Black People Twice As Likely to be Arrested For Pot In Colorado And Washington — Where It’s Legal

SOURCEThink Progress

When Colorado and Washington became the first states to legalize recreational marijuana in 2012, drug policy advocates and pot consumers believed racial drug arrests would drop dramatically. That logic inspired voters in Washington, D.C., Oregon, and Alaska to hit the polls two years later in favor of less restrictive pot laws.

But it turns out that advocates and consumers were only half right. Drug arrests have plummeted overall, yet black people are still disproportionately arrested.

Between 2008 and 2014, marijuana arrests decreased by 60 percent in Colorado and 90 percent in Washington. However, a study of FBI Uniform Crime Reports conducted by the Center on Juvenile and Criminal Justice’s Mike Males concluded that black people in 2008 and 2014 were twice as likely to be arrested for marijuana — in both states.

“I am surprised and disappointed by this,” Males told the Washington Post. “The forces that contribute to racial disparities under prohibition are clearly still in place after legalization.”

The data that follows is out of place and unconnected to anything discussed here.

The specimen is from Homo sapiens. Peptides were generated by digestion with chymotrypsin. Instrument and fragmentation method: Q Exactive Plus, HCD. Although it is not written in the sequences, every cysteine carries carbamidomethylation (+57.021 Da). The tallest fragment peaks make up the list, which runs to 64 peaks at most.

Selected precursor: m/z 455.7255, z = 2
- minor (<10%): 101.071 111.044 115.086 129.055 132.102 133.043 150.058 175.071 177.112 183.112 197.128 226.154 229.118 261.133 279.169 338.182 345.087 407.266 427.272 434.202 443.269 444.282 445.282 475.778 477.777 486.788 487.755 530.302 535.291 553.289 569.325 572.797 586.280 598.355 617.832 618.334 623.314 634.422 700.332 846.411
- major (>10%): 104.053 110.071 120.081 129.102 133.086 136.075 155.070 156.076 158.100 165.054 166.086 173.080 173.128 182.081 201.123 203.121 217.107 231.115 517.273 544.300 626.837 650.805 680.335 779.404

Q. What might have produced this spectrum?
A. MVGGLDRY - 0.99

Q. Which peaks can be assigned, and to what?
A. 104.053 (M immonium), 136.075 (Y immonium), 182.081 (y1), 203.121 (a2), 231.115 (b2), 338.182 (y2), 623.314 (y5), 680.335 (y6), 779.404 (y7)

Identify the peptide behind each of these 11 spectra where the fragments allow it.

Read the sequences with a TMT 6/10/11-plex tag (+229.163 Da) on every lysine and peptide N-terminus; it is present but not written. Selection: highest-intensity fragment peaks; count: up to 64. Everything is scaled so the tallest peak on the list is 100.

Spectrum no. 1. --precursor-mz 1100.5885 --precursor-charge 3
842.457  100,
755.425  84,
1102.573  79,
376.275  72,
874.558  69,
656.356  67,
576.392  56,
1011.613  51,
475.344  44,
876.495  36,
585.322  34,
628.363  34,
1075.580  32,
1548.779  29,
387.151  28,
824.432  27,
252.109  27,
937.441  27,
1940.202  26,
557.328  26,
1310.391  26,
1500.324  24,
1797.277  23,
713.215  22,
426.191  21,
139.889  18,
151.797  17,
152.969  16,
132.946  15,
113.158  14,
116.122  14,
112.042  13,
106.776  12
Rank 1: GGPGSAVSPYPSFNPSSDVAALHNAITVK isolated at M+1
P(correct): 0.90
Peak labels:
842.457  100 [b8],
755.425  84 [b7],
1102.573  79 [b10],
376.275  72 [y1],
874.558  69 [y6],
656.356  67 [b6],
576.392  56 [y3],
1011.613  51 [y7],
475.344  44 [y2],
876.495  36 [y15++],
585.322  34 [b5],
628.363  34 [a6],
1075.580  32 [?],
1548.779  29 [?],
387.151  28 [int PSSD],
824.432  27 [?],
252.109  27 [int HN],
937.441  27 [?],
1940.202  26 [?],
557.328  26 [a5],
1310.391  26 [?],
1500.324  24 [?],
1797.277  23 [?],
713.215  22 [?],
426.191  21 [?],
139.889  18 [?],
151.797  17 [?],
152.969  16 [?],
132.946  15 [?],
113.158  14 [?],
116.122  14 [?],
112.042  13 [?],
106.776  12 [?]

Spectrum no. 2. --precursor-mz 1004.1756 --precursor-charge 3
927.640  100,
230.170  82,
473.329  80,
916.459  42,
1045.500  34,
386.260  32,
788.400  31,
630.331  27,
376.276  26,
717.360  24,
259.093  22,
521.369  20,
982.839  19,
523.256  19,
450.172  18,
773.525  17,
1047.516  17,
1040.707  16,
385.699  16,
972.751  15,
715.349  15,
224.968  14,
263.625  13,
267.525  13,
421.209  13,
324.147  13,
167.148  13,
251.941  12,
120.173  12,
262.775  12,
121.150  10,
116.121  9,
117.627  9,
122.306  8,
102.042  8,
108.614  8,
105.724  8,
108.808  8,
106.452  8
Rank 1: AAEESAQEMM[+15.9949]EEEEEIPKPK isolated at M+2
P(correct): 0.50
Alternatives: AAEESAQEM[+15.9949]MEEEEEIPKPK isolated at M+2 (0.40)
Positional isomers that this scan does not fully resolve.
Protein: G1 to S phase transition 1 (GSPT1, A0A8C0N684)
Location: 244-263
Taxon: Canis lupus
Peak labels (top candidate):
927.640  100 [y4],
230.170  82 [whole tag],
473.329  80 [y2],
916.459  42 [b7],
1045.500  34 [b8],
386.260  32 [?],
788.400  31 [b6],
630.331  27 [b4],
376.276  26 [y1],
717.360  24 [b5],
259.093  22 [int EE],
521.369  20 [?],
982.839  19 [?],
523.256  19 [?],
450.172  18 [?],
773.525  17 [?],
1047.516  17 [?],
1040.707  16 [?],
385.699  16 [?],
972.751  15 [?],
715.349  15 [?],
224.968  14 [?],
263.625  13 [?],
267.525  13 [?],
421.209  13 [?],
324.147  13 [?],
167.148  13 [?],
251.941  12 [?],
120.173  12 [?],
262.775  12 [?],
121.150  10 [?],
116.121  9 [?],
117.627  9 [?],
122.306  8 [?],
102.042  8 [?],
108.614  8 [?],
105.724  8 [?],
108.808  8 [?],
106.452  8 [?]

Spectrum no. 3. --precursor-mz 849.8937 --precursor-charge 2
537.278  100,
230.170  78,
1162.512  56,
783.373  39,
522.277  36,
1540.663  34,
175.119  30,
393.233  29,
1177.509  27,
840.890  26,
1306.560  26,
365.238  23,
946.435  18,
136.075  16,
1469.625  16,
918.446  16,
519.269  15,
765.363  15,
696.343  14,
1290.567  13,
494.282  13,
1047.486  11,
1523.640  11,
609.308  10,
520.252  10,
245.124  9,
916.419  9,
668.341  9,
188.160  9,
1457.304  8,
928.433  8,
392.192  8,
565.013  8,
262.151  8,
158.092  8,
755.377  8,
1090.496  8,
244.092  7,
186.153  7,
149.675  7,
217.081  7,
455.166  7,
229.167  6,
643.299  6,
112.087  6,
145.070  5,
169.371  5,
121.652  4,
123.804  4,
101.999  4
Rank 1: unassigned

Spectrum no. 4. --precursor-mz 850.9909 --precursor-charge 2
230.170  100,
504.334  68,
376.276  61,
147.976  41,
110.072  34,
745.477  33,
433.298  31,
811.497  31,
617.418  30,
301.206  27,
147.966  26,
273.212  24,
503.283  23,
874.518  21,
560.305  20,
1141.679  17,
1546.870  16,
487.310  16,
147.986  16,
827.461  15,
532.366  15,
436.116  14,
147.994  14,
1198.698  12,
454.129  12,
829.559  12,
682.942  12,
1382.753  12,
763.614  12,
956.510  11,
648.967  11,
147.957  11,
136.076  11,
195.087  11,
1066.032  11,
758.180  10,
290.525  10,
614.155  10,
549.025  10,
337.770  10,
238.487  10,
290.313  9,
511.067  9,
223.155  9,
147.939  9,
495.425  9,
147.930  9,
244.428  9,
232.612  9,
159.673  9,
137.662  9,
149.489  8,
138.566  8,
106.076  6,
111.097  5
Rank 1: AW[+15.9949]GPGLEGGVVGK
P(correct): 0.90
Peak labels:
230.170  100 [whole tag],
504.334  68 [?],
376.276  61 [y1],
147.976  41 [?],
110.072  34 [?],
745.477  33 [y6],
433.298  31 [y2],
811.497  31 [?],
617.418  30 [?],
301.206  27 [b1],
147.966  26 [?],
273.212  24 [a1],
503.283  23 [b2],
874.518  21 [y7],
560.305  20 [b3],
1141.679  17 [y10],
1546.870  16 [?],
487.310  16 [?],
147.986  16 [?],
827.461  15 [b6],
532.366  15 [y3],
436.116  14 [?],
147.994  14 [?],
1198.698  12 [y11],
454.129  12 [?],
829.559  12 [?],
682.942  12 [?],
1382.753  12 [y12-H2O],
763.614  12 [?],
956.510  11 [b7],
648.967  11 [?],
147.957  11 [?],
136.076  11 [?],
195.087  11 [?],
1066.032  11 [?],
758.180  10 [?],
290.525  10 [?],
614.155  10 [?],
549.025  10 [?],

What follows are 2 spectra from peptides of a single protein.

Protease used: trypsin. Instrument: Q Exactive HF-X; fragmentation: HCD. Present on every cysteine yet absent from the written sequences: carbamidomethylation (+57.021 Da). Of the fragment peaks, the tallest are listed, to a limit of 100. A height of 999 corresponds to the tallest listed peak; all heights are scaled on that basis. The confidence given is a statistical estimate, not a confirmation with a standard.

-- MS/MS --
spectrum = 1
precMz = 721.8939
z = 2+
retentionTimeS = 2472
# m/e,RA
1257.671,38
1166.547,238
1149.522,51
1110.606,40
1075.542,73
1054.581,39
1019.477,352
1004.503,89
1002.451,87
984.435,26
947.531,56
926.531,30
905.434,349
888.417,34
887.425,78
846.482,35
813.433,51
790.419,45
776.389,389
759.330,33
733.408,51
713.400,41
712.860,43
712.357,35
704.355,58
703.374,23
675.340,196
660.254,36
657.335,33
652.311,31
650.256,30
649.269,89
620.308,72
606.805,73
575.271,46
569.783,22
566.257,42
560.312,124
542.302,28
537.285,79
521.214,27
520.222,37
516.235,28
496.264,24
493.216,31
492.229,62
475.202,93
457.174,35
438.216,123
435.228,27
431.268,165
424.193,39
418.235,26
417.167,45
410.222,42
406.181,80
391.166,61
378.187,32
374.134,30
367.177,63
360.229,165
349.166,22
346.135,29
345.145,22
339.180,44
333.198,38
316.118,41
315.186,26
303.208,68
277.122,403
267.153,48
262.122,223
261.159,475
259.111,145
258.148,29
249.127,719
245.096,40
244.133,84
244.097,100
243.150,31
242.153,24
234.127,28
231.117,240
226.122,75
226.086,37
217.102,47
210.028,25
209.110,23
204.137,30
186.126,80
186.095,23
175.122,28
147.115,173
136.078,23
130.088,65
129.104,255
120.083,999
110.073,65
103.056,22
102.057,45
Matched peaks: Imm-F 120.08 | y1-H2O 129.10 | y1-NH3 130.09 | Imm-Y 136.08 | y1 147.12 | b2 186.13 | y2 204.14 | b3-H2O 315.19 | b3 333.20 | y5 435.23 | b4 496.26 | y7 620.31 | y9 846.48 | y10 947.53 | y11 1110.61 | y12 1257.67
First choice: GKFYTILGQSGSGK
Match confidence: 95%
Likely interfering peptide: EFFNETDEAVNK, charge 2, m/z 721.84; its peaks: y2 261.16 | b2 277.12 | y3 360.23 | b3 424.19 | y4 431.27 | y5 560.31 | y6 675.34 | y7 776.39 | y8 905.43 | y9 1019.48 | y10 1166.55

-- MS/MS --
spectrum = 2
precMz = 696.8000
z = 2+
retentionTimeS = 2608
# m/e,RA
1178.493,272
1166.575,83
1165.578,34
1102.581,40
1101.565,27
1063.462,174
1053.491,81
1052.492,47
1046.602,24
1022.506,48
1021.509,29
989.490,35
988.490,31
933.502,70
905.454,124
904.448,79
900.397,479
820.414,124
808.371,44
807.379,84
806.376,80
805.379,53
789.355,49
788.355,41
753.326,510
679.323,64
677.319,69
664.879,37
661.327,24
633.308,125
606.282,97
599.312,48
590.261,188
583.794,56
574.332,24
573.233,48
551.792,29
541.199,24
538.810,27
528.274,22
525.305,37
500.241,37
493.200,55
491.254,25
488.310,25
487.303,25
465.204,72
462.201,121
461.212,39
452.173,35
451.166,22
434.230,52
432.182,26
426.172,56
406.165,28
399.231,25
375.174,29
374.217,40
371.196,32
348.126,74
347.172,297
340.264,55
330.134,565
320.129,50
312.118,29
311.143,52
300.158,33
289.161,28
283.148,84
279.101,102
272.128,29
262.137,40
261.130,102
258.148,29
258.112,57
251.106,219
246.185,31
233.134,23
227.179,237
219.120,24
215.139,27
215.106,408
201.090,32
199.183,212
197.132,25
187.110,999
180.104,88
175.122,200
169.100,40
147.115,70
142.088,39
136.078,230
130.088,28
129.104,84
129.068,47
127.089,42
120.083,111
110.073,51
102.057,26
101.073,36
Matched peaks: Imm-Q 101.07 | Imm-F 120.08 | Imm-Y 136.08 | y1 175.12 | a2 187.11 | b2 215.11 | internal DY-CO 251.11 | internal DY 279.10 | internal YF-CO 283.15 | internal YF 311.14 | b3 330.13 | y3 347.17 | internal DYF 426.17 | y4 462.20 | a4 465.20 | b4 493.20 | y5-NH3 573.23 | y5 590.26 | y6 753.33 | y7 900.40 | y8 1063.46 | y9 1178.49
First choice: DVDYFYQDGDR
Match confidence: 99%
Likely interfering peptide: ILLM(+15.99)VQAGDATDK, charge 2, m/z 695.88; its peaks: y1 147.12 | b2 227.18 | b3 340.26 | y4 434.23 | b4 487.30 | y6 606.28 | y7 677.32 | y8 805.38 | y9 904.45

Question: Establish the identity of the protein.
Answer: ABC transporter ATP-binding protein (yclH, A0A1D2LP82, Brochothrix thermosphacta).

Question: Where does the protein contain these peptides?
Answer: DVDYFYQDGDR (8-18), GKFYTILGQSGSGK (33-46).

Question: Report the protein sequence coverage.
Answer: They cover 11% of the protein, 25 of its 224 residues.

According to a national study from the ACLU in 2013, black users are 3.73 more likely to be arrested for possession than their white counterparts, even though both groups use pot at the same rate. As a result, black people are disproportionately slapped with mandatory minimum sentences and languish in prison for decades even as more states consider legalization.

Despite the positive ramifications that legalization was expected to have for African Americans, a recent Buzzfeed investigation found that they’re also left out of the weed market in states where the drug is legal.

Thanks to centuries of oppression, the piece notes, black people who hope to profit from marijuana sales generally can’t afford the $250,000 start-up costs to get their businesses off of the ground. And banks are unable to give them business loans, because the federal government, which still considers marijuana illegal, insures them. With easier access to cash and property, white men dominate the legal industry.

At least seven states are poised to vote on marijuana legalization this year.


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Carimah Townes is the Criminal Justice Reporter for ThinkProgress. She received a B.A. in political science from UCLA, where she also minored in cultural anthropology. While in school, she served as a festival planner and interned with the Office of Mayor Villaraigosa. Before joining ThinkProgress, she worked for the National Center for Lesbian Rights and interned with the Communications and Development teams at Vital Voices Global Partnership. Carimah is originally from Amherst, Massachusetts.